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 Question: What are the Tax implications when a lender forgives debt in a foreclosure or short sale?

Answer: The short answer – Ask an accountant! The long answer is that the forgiven debt may or may not be taxable. Normally, debt that is forgiven or cancelled by a lender must be included as income on a tax return. But the Mortgage Forgiveness Debt Relief Act allows owners to exclude certain cancelled debt on their principal residence from income. It only applies to “qualified principal residences,” and the law expires at the end of 2012. So, if the bank forecloses or agrees to a short sale and forgives debt, and the owner lives in the home as his principle residence, the IRS suggests that the debt will likely not be taxable. For more information, go to the IRS website or IRS Publication 4681.
 

Question: Why are some banks taking so long to approve Short Sales?

Answer: Lenders are completely overwhelmed and understaffed. The foreclosure crisis struck quickly and grew at a staggering pace – too fast for lenders to keep up. There were nearly 2 MILLION foreclosure filings in the first half of 2009 alone. A large lender may have a few hundred loss mitigators. Dane County saw over 1,400 foreclosures in 2009. That is one relatively small county out of thousands nationwide. Lenders simply can’t keep up. At the same time, they can’t keep up with defaults and late payments. It is taking lenders longer than ever to deal with customers in default, start the foreclosure process, and push the foreclosures to completion.

Question: If a Realtor hires a third-party negotiator, can the Agent be held liable for that negotiator’s actions?

Answer: Probably. Third-party negotiators often charge their fee from the agent’s commission. Some go further and contract only with the agent for their services. In this case, the negotiator is essentially a sub-agent of the Realtor and the Realtor may very well be liable for the negotiator’s actions. This is a question for the Realtor’s broker or legal counsel.

Question: Are agents allowed to hold offers, if the bank hasn’t looked at them yet, and play offers against each other until the bank examines the offers?

 Answer: An agent can delay submission of an accepted offer, but doing so is not likely in the client’s best interest. By delaying submission, the Agent would be delaying initiation of the short sale process. In addition, a seller cannot accept multiple primary offers.  Only one offer can be accepted and any other offers would be in secondary position. Thus, there should be little reason to delay submission. There is some disagreement as to whether agents should submit secondary offers.  Many experienced agents suggest submitting only one offer and suggest that submitting multiple offers only slows the process.  Other agents suggest that the secondary offer, if better, improves your chances on two levels: one, it is a better offer, and it also shows sincere marketing efforts.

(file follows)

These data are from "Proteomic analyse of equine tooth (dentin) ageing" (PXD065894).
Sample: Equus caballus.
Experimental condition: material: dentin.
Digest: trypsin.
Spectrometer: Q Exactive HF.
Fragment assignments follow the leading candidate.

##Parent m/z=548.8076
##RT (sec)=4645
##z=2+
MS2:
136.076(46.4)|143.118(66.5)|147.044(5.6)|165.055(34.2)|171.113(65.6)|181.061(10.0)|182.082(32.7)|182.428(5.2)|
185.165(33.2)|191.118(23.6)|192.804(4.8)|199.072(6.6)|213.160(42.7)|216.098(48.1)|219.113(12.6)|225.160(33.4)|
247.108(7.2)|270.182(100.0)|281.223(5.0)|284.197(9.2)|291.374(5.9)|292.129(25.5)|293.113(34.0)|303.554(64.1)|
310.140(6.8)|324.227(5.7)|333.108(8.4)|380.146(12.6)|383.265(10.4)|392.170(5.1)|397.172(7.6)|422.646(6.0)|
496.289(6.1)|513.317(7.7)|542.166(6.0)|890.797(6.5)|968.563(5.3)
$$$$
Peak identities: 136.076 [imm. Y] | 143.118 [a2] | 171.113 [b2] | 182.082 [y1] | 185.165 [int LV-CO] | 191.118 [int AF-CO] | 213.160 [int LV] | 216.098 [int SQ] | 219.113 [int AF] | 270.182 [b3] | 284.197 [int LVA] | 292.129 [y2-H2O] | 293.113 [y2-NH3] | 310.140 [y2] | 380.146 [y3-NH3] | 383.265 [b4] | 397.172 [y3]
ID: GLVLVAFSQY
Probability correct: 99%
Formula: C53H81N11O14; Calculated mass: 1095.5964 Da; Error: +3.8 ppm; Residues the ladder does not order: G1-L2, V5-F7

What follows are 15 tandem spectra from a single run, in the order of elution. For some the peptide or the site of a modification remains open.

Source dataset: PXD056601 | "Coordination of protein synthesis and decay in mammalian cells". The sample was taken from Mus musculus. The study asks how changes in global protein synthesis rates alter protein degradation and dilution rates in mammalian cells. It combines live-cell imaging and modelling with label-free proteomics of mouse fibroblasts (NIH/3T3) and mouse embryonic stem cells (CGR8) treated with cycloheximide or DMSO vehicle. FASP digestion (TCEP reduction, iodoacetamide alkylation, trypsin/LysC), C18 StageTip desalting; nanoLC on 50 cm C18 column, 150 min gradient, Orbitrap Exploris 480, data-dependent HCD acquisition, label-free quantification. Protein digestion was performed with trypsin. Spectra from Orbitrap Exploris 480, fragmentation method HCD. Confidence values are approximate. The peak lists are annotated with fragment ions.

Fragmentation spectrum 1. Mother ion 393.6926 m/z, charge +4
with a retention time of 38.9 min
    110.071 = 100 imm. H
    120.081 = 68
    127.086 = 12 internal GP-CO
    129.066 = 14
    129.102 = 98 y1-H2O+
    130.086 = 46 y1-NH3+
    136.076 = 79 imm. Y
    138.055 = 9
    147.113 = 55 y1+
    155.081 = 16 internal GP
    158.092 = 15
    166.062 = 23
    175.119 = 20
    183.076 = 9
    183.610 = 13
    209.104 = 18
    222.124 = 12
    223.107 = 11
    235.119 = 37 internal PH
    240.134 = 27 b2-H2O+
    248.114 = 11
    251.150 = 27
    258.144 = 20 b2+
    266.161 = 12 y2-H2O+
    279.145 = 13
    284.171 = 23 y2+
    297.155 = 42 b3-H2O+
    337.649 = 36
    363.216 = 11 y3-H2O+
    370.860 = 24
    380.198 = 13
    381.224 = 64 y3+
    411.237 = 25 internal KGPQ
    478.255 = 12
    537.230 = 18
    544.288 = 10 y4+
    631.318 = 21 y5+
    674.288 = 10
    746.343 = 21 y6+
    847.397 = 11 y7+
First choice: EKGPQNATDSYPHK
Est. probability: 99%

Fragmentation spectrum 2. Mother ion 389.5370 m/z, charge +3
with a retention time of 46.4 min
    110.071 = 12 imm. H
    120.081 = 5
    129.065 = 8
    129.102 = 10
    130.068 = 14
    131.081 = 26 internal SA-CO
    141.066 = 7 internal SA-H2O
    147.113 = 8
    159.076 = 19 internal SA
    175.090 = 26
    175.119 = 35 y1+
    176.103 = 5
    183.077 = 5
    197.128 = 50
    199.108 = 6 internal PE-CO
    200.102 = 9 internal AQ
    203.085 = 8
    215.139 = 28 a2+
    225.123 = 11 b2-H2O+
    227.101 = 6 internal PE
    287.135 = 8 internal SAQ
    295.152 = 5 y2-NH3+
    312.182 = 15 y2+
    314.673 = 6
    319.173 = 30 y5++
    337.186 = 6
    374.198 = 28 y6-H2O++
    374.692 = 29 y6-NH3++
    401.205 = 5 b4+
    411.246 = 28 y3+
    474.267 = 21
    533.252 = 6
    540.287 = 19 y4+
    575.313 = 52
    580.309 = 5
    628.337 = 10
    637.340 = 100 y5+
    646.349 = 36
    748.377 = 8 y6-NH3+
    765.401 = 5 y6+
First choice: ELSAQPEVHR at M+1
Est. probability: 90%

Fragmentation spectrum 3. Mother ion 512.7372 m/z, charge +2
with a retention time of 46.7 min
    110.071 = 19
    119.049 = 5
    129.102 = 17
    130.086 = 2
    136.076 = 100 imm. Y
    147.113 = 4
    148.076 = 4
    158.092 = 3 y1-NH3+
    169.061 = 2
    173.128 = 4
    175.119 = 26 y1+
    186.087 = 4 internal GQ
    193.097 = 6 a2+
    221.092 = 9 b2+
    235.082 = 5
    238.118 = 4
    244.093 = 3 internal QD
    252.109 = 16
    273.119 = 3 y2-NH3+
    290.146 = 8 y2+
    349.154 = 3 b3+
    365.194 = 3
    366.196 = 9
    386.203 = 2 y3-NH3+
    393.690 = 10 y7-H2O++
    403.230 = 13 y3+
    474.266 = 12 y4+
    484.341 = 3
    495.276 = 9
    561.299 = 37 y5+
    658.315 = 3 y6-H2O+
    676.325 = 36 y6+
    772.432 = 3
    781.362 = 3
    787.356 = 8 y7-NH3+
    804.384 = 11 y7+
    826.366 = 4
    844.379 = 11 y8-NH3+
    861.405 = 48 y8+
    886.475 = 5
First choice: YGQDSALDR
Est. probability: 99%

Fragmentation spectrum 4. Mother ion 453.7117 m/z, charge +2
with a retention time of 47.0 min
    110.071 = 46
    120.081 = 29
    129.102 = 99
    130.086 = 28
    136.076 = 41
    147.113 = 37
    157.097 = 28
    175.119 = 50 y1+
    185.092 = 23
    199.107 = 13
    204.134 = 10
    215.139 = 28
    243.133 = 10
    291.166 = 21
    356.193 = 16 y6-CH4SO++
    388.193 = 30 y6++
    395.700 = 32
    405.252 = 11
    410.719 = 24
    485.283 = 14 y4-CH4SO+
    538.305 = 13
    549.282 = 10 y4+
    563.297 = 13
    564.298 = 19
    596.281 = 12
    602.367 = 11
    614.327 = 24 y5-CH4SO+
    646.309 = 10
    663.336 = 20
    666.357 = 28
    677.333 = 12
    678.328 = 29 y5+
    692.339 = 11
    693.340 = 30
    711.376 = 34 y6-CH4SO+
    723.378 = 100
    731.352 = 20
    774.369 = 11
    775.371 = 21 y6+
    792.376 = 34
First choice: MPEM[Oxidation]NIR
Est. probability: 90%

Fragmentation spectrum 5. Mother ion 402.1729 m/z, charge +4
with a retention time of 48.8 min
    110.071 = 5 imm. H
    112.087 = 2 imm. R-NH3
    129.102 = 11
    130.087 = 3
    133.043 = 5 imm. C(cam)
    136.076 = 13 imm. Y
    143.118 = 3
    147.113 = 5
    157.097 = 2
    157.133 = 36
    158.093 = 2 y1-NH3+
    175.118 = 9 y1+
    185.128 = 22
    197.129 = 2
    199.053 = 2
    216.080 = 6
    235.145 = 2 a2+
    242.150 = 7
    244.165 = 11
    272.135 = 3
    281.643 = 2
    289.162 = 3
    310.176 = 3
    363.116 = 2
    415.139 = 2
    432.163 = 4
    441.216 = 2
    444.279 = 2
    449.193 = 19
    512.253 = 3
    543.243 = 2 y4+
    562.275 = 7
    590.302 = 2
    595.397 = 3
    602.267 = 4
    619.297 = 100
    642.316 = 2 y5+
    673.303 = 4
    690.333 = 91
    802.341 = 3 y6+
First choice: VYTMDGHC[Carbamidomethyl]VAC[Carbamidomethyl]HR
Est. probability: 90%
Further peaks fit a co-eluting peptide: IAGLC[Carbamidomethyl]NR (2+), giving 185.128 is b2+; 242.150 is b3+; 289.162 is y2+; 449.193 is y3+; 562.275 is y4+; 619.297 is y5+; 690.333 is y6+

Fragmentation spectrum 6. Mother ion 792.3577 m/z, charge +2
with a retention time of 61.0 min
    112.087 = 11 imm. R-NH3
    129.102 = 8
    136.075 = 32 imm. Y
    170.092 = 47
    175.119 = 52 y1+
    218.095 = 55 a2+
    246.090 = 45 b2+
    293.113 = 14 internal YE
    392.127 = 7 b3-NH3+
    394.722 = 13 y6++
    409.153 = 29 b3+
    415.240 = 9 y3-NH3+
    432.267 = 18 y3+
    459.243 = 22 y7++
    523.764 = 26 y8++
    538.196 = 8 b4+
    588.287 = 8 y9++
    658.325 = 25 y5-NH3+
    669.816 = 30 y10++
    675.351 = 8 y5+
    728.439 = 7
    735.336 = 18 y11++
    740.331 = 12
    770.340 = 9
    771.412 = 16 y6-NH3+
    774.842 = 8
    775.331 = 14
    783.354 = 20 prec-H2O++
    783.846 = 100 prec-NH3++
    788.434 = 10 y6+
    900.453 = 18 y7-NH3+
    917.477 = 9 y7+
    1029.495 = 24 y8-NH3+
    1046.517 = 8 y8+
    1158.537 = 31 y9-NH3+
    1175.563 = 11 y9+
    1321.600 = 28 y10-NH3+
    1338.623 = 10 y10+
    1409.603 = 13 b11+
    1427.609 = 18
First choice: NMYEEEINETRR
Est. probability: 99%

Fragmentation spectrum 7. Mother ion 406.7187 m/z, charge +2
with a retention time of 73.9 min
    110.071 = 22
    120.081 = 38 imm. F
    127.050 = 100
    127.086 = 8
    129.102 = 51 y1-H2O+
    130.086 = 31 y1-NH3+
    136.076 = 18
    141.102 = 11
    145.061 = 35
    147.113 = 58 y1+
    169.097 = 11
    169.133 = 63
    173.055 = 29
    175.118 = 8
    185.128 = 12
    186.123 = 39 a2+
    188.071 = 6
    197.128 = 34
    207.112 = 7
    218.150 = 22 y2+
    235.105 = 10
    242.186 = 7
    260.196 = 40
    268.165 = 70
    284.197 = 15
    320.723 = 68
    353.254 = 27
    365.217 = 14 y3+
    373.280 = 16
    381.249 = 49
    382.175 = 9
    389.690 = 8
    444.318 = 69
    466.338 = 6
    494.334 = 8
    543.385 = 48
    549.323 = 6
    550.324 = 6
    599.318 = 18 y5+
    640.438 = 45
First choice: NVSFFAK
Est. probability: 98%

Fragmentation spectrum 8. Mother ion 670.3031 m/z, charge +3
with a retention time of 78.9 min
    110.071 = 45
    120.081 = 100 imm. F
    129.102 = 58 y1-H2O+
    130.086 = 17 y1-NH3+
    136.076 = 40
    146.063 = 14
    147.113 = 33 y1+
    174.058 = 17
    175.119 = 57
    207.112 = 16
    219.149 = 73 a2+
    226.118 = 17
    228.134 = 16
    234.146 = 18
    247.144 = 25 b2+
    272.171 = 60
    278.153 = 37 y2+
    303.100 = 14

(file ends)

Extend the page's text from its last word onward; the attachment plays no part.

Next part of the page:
Question: Short Sale are high risk, take incredible effort and long hours, often result in reduced commission, and often involve angry sellers. Why would any sane Realtor touch one of these?


 Answer:
Short Sales, Foreclosures and REOs comprise anywhere from 20-30% of the sales market in Dane County and will continue to be a large part of the market for quite some time to come. Distressed properties are hard, but they are also a fantastic opportunity.  Realtors who commit to this are having their best years ever.  Those agents are careful about which short sales they will take and avoid those that will just be impossible to close.  And they develop systems and shortcuts that make the overwhelming work manageable.  Agents can do more than survive, while truly helping sellers and buyers. The key is to stay educated, develop efficient systems, and work with a team of experts. The most important member of your team is a nimble, experienced title company, like Homestead Title.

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An Ohio man, facing foreclosure, took matters into his own hands.

Terry Hoskins said he’d received an offer to purchase the home for $170,000 — enough to pay off the house — which was in foreclosure and subject to multiple Federal Tax Liens. The bank refused, saying they could get more from selling it in foreclosure.

Hoskins refused to give in, telling the bank “I’ll tear it down before I let you take it.” And that’s exactly what Hoskins did.

The Moscow, Ohio man used a bulldozer to level the home he had built years earlier.

“As far as what the bank is going to get,” Hoskins declared, “I plan on giving them back what was on this hill exactly (as) it was.”